Parameterized Properties

VBA has a large number of properties that can accept parameters.
There is no support for properties that accept parameters in C#.
Regardless of which version of C# or Visual Studio you are using, properties that accept parameters are not supported.
If you cannot retrieve or set a property's value directly when using COM Interop, it may be because the property is expecting a parameter.
There are two ways you can get around this problem:
Visual Studio 2010 and Later - You can use Indexer Syntax.
Visual Studio 2008 and Earlier - You can use the Get and Set Acessor Methods.

Properties with Parameters

Excel.Range. The Range property can accept two parameters (one which is optional).


Excel.Range.Value. The Value property can accept one parameter (which is optional).


Excel.Range.Value2. The Value2 property can accept two parameters (which are both optional).


Default Properties and Optional Parameters

Before trying to understand parameterized properties you need to have a good understanding of the following:
Default Properties - In VBA there are default properties but in C# you must be explicit.
The following two lines are equivalent because Value is the default property.

Worksheet.Range("A1") = "text" 
Worksheet.Range("A1").Value = "text"

The following two lines are equivalent because Item is the default property.


Optional Parameters - In VBA there are plenty of properties with optional parameters.
The following two lines are equivalent because xlRangeValueDefault is the default value for the optional parameter.


Range.Value2 - This property does not have any parameters unlike the Range.Value property
The only difference is that Value2 does not support the Currency and Date data types.
If values are formatted with either of these data types they are returned as Double.
In most cases the following two lines are equivalent.

Worksheet.Range("A1").Value = "text" 'in VBA  
Worksheet.Range("A1").Value2 = "text" 'in VBA

Indexer Syntax

Introduced in C# 4.0 / Visual Studio 2010 you can call parameterized properties using the Indexer syntax.
This feature just provides a shorthand syntax to the get and set accessor methods.
Any objects that have properties that accept parameters have been extended to use indexer syntax.
An indexer enables you to access the property in the same way you would access an array, ie by using square brackets instead of curved brackets.

The following code snippet shows how this is achieved in C#.

Excel.Worksheet myWsheet; 
Excel.Range myRange;
myWsheet = Globals.ThisAddIn.Application.ActiveSheet;
myRange = myWsheet.Range["A1"];
myRange = myWsheet.Range["A1","B1"];

//assign one range to another range
myWsheet.Range["A1"].Value = myWsheet.Range["B1"].Value;

//put text into a range
myWsheet.Range["A1"].Value = "text";

//pull text from a range (using cells)
string sText1 = myWsheet.Cells[1, 1].Value;

//access the 5th cell in a range
myRange = myWsheet.Range["A1:B10"].Cells.Item[5];

//display a built-in dialog box

Get and Set Accessor Methods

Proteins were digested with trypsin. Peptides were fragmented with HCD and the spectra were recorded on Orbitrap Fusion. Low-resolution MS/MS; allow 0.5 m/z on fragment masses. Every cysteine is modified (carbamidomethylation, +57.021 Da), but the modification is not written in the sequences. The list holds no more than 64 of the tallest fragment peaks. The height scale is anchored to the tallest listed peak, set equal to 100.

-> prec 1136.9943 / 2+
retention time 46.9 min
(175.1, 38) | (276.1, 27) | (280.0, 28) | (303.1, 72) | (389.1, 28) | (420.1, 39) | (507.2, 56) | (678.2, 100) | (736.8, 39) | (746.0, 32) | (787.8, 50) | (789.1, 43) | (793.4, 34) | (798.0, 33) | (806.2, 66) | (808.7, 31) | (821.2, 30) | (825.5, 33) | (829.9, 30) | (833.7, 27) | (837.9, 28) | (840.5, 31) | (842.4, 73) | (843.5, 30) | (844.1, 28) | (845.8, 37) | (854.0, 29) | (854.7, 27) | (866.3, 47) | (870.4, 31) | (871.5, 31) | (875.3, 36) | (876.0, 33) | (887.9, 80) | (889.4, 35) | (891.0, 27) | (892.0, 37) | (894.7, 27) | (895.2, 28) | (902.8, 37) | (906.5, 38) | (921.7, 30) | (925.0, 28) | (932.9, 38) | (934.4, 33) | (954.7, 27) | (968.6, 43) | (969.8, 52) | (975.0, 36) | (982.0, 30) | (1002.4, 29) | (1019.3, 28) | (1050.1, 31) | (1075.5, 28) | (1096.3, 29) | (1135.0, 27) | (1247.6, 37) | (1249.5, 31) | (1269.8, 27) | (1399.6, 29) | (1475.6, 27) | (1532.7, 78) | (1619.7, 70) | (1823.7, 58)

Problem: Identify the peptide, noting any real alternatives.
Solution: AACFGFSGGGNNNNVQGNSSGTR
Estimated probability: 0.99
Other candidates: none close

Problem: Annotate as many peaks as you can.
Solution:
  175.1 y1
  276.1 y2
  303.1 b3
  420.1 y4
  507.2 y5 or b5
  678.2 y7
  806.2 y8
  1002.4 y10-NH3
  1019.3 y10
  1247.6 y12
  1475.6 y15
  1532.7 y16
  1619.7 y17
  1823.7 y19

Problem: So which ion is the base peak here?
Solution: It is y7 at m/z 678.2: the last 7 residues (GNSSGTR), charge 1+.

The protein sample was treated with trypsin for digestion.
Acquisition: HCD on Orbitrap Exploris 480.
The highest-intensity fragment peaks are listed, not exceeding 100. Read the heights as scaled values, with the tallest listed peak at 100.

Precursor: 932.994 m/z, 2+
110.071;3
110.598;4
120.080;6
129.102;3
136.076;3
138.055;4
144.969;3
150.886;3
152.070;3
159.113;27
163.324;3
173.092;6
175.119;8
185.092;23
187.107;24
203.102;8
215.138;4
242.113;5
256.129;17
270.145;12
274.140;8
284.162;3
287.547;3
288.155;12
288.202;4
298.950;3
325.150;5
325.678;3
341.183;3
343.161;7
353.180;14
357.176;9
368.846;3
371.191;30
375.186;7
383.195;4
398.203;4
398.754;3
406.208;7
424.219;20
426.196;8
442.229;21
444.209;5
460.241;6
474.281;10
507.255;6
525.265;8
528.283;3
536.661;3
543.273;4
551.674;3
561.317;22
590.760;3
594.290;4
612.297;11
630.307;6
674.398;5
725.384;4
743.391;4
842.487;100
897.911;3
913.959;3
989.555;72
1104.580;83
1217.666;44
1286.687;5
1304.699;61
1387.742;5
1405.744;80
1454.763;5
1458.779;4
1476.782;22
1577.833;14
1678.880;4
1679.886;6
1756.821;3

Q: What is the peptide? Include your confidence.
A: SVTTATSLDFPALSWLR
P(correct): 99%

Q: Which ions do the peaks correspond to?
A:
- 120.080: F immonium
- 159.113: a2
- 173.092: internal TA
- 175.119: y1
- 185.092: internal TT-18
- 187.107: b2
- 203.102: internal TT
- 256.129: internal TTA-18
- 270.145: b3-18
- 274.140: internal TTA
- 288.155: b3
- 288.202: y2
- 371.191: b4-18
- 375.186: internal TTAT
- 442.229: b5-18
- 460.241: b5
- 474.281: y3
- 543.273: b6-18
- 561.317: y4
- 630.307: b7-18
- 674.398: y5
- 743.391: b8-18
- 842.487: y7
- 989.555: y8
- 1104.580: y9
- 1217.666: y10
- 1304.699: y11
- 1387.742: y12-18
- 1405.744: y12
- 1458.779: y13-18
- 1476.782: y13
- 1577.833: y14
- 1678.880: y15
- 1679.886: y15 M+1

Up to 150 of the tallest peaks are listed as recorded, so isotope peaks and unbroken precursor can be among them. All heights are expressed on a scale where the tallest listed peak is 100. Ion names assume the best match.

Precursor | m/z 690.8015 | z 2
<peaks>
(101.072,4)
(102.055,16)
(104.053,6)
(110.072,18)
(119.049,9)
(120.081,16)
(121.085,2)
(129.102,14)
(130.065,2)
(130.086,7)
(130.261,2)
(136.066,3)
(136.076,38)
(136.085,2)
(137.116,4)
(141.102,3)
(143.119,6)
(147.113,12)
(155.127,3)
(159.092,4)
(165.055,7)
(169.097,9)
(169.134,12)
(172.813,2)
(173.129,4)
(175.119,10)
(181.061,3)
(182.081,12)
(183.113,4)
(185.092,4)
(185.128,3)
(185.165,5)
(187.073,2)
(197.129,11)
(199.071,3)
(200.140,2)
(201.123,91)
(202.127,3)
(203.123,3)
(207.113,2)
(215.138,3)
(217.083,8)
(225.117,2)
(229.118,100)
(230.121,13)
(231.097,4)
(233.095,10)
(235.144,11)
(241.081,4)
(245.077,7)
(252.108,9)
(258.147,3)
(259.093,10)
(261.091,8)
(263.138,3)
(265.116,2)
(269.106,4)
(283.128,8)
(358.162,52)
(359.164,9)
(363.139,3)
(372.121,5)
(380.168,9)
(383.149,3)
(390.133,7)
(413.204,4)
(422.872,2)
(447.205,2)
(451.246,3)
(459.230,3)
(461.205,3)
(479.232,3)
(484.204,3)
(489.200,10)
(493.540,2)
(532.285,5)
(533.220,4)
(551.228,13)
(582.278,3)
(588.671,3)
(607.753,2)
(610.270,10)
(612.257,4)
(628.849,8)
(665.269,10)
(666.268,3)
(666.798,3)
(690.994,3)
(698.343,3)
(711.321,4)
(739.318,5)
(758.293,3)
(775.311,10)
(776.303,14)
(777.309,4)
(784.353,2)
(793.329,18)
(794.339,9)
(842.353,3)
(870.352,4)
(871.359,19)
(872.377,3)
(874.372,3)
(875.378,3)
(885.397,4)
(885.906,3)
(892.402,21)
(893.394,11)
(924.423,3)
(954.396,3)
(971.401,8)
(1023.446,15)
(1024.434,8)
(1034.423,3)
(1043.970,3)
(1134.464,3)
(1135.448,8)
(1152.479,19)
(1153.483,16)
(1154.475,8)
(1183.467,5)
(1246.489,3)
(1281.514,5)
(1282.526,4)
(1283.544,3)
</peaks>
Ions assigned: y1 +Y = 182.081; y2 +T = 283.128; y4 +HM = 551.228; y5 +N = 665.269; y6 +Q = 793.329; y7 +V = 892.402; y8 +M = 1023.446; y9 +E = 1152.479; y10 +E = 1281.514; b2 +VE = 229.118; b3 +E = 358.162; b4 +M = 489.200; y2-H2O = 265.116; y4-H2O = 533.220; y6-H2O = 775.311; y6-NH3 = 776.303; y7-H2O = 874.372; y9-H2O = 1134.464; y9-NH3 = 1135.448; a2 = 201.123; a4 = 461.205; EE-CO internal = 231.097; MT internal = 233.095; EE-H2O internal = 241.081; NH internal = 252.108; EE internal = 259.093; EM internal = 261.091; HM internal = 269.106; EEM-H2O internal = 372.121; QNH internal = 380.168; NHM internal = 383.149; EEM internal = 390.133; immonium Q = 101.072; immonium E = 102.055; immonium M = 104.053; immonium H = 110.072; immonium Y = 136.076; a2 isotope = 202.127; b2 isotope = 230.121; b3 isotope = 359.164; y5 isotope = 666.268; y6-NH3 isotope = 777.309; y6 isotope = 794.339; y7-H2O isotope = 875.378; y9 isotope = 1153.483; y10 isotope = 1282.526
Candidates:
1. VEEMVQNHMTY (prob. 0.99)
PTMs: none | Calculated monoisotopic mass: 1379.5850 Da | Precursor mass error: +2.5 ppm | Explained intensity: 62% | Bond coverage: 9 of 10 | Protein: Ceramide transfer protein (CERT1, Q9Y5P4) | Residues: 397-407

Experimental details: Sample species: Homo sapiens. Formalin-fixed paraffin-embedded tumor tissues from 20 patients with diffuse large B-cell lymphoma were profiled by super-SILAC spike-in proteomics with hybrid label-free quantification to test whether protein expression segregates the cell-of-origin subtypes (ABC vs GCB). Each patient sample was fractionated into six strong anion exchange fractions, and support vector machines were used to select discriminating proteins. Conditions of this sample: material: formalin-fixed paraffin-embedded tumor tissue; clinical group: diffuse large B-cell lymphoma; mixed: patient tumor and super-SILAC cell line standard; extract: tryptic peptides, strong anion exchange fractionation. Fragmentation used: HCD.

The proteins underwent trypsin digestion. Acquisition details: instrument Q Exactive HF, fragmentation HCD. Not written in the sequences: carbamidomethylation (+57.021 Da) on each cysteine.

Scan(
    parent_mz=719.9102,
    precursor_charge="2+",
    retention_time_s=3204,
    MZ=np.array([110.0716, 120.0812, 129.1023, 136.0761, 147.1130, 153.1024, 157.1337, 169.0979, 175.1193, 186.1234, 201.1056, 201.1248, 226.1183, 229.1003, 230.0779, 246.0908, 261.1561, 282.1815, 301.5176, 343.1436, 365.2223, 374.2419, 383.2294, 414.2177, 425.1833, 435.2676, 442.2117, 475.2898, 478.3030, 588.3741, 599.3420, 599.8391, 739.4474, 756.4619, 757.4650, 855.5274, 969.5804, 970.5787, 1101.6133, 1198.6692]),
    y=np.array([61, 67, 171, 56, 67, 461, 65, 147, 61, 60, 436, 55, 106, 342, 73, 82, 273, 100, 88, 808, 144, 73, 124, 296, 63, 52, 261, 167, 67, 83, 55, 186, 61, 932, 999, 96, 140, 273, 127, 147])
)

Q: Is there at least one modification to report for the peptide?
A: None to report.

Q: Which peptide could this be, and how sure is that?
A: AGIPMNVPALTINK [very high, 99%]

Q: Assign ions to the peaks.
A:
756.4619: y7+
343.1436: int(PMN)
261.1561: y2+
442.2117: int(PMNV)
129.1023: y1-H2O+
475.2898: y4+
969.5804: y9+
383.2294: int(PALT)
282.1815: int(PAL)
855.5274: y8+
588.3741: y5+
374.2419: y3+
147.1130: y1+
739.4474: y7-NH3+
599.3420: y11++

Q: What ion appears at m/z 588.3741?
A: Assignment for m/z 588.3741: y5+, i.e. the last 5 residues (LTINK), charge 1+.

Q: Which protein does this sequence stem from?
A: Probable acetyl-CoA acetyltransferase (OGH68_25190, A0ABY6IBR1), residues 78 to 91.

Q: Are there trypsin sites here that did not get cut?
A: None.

You can call parameterized properties using the Get and Set accessor methods.
If you want to get the value of a parameterized property then you can use the method which has the "get_" prefix.
If you want to set the value of a parameterized property then you can use the method which has the "set_" prefix.

myRange = myWsheet.get_Range("A1"); 
myRange = myWsheet.get_Range("A1", System.Type.Missing);
myRange = myWsheet.get_Range("A1","B1");

//assign one range to another range
//put text into a range
myWsheet.get_Range("A1", System.Type.Missing).set_Value("text");

//pull text from a range (using cells)
string sText2 = myWsheet.Cells.get_Item(1,1).get_Value();

//access an individual cell in a range
myRange = myWsheet.Range["A1:B10"].Cells.get_Item(5);

//display a built-in dialog box

.NET Framework 3.5

Visual Studio 2008 included a set of additional assemblies called the Office Interop API Extensions
The Office Interop API Extensions are libraries that make working with optional parameters, variant types and parameterized properties easier in C#.
These were part of the VSTO Power Tools.

VSTO Document Level

A small number of the COM objects were accessible using the Indexer Syntax prior to C# 4.0 / Visual Studio 2010.
VSTO document-level projects included a number of objects that has been extended by VSTO.
These parameterized properties could be called using the Indexer Syntax.
One of these objects was the VSTO Range object.

Programming Word

There are far less parameterized properties in Word than Excel.
In Word the get_ and set_ accessor methods are hidden and do not appear in the intellisense or the object browser.
The get and set accessor methods accept Variant parameters.
For example the Style property is one such property.

Word.Range objRange 
Object objStyle = "Normal";

objRange.set_Style(ref objStyle);

object objFile = "myfile.doc"; 
Application.Documents.get_Item(ref objFile).Save();

You can pass either a string or an integer to this method because C# can automatically convert value types to object types.
This automatic conversion is called "boxing".
An instance of an object called a box is created to contain the value type.


VB.Net (unlike C#) supports default properties.
VB.Net (unlike C#) supports parameterized properties.
For more information about C# indexers, please refer to the Classes > Indexed Properties page.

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